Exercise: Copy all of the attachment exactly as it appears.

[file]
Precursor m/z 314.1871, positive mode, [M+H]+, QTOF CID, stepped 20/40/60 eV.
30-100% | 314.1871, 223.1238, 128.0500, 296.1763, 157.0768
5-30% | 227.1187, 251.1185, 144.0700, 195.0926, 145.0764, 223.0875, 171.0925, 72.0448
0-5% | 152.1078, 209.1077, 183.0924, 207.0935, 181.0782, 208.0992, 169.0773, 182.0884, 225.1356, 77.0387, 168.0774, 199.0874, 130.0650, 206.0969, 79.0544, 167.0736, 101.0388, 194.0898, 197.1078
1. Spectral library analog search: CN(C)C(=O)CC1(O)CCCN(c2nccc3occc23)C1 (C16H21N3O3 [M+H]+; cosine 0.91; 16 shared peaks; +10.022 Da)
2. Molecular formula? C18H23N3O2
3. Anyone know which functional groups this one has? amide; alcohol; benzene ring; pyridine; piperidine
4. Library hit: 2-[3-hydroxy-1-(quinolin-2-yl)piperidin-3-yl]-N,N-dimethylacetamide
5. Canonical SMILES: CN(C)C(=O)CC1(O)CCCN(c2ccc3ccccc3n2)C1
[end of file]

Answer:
Precursor m/z 314.1871, positive mode, [M+H]+, QTOF CID, stepped 20/40/60 eV.
30-100% | 314.1871, 223.1238, 128.0500, 296.1763, 157.0768
5-30% | 227.1187, 251.1185, 144.0700, 195.0926, 145.0764, 223.0875, 171.0925, 72.0448
0-5% | 152.1078, 209.1077, 183.0924, 207.0935, 181.0782, 208.0992, 169.0773, 182.0884, 225.1356, 77.0387, 168.0774, 199.0874, 130.0650, 206.0969, 79.0544, 167.0736, 101.0388, 194.0898, 197.1078
1. Spectral library analog search: CN(C)C(=O)CC1(O)CCCN(c2nccc3occc23)C1 (C16H21N3O3 [M+H]+; cosine 0.91; 16 shared peaks; +10.022 Da)
2. Molecular formula? C18H23N3O2
3. Anyone know which functional groups this one has? amide; alcohol; benzene ring; pyridine; piperidine
4. Library hit: 2-[3-hydroxy-1-(quinolin-2-yl)piperidin-3-yl]-N,N-dimethylacetamide
5. Canonical SMILES: CN(C)C(=O)CC1(O)CCCN(c2ccc3ccccc3n2)C1